Sailing The Arachnosphere
June 14, 2024 5:46 AM   Subscribe

the only aeolian zone beings i’d really known were monarchs, until now. thanks for this! []
posted by HearHere at 6:30 AM on June 14 [2 favorites]

Favorite new insect name (band name? sockpuppet name?):
Dispirited Tiger Beetle (Cicindela depressula depressula)
posted by MtDewd at 7:00 AM on June 14 [1 favorite]

Amazing to think of the Common Swift (of Afro-Eurasia) and the Black Swift (of the Americas) as macropredators of the Aeolian Sea, landing only during breeding and feeding entirely on the wing {Now I have the term for it! Aeolian}.
posted by rubatan at 9:08 AM on June 14 [1 favorite]

Amazing articles, and amazing how life-encrusted out planet is!

When I lived near the bottom of NZ our field would often have a layer (about 5metres up) of single spider threads across it - each many metres long, I don't know the species but each spider seems to use it as a sail, ballooning as the Bugs on Ice articles says - far to faint to photograph, but tens of thousands of them.

A ubiqutous sight at least in southern inland NZ is spiders using fences to catch whatever is in the wind, this fence was like this for kilometres.
posted by unearthed at 12:24 PM on June 14 [1 favorite]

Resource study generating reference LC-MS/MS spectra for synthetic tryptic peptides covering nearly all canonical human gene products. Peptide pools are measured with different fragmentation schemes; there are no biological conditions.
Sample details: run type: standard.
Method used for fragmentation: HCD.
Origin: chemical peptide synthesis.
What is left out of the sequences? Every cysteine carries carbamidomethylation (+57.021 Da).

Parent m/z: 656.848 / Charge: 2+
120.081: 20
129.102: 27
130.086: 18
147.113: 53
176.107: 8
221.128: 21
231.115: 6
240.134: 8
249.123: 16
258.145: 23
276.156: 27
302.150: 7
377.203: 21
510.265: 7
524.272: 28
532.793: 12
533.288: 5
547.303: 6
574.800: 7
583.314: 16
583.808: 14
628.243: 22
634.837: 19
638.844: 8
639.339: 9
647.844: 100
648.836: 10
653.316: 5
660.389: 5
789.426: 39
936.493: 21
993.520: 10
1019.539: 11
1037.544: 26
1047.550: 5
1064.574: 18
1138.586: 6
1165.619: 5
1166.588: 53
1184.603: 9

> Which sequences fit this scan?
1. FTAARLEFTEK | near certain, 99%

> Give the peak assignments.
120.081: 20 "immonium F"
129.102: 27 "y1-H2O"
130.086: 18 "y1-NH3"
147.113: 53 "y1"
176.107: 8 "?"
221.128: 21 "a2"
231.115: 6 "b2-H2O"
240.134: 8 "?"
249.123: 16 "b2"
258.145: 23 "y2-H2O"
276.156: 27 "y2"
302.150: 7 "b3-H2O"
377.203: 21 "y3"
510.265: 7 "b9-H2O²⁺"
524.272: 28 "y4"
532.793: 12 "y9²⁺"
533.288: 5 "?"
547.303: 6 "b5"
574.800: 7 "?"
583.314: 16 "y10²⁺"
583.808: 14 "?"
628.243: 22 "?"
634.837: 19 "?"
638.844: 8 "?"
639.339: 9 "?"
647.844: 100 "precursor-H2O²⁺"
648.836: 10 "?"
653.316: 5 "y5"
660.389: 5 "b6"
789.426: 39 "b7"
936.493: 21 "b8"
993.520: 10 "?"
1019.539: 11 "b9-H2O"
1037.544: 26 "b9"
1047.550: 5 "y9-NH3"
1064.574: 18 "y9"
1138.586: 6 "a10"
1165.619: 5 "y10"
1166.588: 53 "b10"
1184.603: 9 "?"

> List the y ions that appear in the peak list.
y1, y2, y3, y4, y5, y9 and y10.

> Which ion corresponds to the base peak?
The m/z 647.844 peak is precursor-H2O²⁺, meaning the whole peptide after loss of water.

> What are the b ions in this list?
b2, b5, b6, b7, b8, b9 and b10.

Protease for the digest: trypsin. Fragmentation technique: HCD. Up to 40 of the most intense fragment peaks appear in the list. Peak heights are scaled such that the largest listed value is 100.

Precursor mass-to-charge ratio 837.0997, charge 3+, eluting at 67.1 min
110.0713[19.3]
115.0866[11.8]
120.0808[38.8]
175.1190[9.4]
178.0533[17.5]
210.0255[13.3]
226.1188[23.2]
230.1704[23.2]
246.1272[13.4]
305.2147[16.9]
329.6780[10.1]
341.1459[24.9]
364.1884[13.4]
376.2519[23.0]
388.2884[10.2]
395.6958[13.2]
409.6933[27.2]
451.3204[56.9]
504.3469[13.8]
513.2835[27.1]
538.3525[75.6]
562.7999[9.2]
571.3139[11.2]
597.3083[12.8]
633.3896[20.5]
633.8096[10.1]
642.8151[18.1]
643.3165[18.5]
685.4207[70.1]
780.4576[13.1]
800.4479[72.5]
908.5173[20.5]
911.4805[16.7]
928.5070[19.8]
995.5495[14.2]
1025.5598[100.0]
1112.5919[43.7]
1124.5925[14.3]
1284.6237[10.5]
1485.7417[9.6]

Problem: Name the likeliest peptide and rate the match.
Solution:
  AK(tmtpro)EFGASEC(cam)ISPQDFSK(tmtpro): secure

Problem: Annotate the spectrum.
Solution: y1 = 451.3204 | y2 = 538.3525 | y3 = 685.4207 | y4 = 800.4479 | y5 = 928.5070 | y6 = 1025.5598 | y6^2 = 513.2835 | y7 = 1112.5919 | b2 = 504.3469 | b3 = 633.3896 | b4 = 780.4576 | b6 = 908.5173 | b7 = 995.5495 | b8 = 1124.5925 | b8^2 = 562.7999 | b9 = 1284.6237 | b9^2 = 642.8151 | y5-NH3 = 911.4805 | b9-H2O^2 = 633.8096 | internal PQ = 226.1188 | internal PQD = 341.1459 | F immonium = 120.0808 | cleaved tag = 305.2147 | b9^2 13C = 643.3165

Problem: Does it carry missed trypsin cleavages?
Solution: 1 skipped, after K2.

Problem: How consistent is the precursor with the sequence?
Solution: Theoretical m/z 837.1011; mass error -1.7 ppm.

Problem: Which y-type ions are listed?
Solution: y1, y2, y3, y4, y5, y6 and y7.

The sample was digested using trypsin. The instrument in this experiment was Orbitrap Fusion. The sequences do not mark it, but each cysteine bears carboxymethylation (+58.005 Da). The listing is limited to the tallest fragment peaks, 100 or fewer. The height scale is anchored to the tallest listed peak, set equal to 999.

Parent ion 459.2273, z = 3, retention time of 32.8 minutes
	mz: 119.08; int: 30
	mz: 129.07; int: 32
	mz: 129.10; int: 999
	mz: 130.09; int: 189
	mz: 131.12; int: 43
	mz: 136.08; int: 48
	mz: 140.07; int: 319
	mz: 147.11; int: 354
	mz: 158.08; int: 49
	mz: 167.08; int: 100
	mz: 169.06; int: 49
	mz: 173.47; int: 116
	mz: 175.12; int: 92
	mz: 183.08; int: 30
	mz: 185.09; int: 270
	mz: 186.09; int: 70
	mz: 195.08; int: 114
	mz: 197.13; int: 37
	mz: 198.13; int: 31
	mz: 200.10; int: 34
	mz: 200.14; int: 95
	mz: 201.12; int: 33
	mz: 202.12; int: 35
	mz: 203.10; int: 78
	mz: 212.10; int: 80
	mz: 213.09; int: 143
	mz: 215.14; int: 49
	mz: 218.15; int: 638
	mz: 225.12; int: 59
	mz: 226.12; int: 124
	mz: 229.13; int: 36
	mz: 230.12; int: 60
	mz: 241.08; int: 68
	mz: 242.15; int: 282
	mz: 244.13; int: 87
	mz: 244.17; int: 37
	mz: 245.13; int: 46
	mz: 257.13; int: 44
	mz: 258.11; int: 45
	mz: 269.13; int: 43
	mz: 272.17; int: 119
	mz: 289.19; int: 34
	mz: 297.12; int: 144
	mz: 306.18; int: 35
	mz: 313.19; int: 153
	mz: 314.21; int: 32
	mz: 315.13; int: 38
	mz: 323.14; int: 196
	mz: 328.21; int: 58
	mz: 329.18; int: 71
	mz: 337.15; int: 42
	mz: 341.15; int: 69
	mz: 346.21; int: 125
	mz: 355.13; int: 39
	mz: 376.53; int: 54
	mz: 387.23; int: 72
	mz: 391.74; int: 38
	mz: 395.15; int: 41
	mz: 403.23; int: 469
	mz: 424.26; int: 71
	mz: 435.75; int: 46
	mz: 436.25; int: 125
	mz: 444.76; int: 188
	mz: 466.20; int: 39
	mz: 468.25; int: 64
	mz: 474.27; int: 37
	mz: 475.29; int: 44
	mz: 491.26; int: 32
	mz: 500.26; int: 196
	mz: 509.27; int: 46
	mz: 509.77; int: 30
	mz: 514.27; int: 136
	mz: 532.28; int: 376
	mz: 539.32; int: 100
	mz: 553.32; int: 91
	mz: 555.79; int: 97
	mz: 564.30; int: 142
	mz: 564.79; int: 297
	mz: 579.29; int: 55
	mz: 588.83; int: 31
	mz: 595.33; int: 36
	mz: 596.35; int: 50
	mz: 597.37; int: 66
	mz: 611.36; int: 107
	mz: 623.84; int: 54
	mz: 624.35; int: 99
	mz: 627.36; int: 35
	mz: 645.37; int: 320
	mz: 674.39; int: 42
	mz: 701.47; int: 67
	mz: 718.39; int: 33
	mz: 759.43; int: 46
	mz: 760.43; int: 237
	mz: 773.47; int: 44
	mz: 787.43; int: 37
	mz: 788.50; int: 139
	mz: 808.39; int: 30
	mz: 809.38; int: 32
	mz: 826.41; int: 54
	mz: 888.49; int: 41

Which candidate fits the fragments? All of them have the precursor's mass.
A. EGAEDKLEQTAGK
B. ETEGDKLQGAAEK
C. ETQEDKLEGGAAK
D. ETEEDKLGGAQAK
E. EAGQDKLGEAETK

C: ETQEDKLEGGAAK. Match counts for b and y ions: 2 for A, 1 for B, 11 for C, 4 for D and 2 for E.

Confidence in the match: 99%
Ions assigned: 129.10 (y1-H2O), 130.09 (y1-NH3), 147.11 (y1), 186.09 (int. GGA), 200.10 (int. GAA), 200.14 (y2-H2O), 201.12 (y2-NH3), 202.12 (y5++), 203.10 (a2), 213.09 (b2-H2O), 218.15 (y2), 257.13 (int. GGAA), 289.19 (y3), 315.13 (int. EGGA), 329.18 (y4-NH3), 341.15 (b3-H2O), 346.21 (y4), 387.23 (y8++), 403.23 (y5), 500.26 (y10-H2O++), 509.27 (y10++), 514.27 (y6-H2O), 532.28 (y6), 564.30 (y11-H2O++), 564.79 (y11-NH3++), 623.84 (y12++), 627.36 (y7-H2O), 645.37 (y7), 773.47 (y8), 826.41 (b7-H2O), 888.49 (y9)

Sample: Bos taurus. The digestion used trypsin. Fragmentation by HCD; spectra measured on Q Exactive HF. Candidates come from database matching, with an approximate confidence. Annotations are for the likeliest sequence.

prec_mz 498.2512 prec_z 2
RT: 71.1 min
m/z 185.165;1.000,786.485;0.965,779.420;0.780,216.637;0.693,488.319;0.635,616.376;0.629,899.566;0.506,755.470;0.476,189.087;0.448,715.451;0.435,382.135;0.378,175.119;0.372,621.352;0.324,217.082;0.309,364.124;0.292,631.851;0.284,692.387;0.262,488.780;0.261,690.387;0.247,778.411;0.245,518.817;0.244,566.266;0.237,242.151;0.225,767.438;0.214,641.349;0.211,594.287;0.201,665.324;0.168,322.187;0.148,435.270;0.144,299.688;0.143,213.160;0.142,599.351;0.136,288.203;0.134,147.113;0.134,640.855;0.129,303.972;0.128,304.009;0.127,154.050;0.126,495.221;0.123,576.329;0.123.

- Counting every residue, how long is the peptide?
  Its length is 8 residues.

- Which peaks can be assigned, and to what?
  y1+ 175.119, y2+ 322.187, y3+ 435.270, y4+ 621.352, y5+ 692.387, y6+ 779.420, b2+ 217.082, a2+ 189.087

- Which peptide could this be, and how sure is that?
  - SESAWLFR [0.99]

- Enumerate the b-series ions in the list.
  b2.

This is a very cool article, thank you, however it makes a common mistake at the beginning, saying that air is invisible. It's not. It's blue and almost, but not quite, entirely transparent. That's why the sky is blue and why distant mountains appear as through a blue haze, because of all the air in between.
Cool article, though.
posted by signal at 8:16 PM on June 14

Terrific read, thanks lucidium!
posted by rory at 12:57 AM on June 15

Unearthed, I used to bike to work in Central California, and after the fields were plowed, and in the early morning, the sun would illuminate a silvery sheen of spider silk over the soil that went on for miles. It made me realize how much was in the world that we normally never notice.
posted by acrasis at 7:03 AM on June 15 [2 favorites]

Here in London I haven't seen any swifts yet this year. Last year I saw quite a few overhead, but this year, none.

I went to visit a friend in Oslo over a weekend in June, and there were swifts there-- indeed, much more bird and insect life than I've seen in UK cities. Fieldfares everywhere, blackcaps, oystercatchers at the shoreline-- I saw them hovering over the water, looking for food. Magpies and hooded crows being fought off by the fieldfares, who nest together and who fly to the defence at the sound of an alarm call. And swifts, cutting through the air in the way they do, shrieking their high cries.

But here, many UK birds are in decline, especially insectivores. Over last winter I installed swift bricks on my eaves, and I hoped for some swifts this spring, but it seems there were no takers.

The cold wet spring hasn't been good for them, it seems. Neither has the years-long decline in Britain's insect population. I hope we'll see both birds and bugs bounce back in future years.
posted by Pallas Athena at 9:03 AM on June 15

Gee, I'm glad 4:20 has almost got here. I wanna take off for this aeolian zone. Sounds more interesting than the O-zone.
posted by Goofyy at 1:13 PM on June 15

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